Bristol academic will ‘shape the future’
Press release issued: 5 March 2008
David May, Professor of Computer Science at the University of Bristol, as well as Chief Technology Officer at start-up XMOS Semiconductor Ltd, has been named as one of ‘35 people, places and things that will shape the future’.
The article in EE Times – the electronics industry’s online newspaper of record - celebrates what and who EE Times’ editors think will have the biggest influence on the way this century develops. Others on the list include Al Gore, China and the fuel cell.
Parallelism, a form of computing in which many instructions are carried out simultaneously, is one of the biggest challenges on the electronics agenda, and few people have a better grasp of its theoretical background and software implications than Professor May.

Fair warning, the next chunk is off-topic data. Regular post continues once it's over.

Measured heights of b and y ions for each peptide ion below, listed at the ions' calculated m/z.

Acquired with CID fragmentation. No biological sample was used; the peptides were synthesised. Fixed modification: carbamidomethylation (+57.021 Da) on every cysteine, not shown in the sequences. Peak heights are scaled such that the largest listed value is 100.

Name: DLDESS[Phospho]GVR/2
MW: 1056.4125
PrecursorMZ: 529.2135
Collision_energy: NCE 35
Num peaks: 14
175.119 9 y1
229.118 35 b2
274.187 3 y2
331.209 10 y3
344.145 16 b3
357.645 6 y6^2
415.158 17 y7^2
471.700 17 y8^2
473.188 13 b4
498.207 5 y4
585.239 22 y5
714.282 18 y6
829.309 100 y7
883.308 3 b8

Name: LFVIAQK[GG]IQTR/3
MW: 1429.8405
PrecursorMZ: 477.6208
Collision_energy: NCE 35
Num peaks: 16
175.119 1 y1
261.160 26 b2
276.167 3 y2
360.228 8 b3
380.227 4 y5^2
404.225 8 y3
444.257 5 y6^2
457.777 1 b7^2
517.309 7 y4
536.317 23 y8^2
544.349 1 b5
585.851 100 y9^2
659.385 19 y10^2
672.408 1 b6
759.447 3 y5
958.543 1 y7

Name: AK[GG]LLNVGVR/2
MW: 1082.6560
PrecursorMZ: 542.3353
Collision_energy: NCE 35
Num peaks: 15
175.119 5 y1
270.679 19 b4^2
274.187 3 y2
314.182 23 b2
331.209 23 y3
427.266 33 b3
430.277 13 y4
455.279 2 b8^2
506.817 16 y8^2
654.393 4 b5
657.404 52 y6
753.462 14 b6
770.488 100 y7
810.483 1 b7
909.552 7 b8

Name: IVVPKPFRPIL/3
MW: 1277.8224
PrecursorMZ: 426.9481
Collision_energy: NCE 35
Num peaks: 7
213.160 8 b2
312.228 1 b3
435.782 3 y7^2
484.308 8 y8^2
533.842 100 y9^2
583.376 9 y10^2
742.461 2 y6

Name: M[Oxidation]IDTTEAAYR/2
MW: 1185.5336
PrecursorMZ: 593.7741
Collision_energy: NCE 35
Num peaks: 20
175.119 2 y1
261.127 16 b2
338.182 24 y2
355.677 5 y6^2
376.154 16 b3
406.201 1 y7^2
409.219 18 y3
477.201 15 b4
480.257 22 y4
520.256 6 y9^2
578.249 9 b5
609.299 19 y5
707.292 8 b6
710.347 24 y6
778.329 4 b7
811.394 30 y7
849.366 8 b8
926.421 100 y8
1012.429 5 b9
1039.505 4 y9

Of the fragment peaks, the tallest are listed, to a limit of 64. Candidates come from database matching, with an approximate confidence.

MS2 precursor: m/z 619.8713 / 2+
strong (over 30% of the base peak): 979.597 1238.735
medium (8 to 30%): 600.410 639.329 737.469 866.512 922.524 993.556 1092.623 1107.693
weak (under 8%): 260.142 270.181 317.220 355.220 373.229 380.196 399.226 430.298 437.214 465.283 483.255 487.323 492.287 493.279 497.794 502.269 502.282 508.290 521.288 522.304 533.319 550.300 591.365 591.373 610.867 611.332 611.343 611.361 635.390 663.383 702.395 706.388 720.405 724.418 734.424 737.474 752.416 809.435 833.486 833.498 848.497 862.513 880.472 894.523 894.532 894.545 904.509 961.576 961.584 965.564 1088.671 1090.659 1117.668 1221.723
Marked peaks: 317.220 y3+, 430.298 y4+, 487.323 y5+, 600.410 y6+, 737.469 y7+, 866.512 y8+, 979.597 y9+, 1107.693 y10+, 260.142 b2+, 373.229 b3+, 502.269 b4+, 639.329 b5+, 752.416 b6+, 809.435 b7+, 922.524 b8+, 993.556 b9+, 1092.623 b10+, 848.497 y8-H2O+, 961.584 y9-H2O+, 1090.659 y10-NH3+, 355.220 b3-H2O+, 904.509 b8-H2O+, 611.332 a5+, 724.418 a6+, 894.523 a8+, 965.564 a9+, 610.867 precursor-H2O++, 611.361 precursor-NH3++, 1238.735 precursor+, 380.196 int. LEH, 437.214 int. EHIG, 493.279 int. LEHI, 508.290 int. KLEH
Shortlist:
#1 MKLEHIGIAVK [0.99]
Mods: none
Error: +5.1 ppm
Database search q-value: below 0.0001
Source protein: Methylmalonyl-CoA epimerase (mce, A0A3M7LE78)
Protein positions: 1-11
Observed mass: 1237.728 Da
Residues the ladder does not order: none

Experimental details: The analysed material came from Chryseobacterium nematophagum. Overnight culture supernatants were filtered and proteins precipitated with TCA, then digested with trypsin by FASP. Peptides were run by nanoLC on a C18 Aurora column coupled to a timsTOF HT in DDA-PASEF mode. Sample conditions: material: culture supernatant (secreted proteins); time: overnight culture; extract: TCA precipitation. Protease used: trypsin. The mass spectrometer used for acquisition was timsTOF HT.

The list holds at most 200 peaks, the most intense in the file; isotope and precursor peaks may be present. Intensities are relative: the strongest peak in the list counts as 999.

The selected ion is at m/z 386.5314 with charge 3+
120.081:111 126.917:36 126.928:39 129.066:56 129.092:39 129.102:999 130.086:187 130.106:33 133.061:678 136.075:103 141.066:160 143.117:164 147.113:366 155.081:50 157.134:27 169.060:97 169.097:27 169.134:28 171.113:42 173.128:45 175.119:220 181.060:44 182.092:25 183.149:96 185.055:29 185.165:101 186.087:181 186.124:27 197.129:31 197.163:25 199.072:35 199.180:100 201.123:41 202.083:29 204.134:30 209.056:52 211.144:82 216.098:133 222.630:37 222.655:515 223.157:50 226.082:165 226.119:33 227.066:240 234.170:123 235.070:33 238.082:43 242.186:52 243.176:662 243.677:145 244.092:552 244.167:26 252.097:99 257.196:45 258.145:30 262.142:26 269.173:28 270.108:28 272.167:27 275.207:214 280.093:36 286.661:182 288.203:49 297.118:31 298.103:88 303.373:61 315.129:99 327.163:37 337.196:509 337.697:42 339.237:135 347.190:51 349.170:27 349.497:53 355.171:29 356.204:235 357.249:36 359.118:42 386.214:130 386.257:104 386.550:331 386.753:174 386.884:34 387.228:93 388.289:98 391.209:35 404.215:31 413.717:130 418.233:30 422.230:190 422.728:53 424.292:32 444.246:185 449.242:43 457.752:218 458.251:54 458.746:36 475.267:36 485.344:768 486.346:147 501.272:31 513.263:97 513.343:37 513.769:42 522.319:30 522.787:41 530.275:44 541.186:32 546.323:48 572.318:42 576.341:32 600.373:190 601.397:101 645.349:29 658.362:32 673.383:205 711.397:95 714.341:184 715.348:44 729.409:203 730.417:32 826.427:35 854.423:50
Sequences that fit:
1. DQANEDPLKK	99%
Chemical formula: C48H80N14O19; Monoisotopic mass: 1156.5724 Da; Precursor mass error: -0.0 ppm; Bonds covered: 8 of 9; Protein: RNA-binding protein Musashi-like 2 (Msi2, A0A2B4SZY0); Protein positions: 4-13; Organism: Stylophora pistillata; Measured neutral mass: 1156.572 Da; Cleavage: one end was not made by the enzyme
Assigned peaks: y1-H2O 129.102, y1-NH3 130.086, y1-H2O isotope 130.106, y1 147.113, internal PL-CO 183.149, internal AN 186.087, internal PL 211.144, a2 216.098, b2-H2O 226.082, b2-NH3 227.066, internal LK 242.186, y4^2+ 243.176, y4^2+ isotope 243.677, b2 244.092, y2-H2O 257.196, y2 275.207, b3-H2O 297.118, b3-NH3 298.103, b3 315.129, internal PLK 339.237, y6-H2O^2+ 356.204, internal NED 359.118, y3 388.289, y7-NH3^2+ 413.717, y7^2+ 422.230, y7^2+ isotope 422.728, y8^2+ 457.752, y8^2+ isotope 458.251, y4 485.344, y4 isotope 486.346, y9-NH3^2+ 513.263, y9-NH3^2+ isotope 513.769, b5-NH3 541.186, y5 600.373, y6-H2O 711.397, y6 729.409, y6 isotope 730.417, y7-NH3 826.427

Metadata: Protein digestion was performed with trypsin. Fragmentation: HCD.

He was chief architect of the Transputer architecture for Inmos Ltd between 1979 and the mid-1980s. The Transputer was a pioneering single-chip processor designed to support parallel processing. The Transputer is no more, but the design was 25 years ahead of its time.
XMOS is today one of a host of companies, including Intel, working on how to offer parallelism using the abundance of transistors on a single integrated circuit. Professor May is the developer of the company's Software-Defined Silicon product architecture.
Professor May said: “I hope to remain at the forefront of advances in parallelism as the decade rolls on.”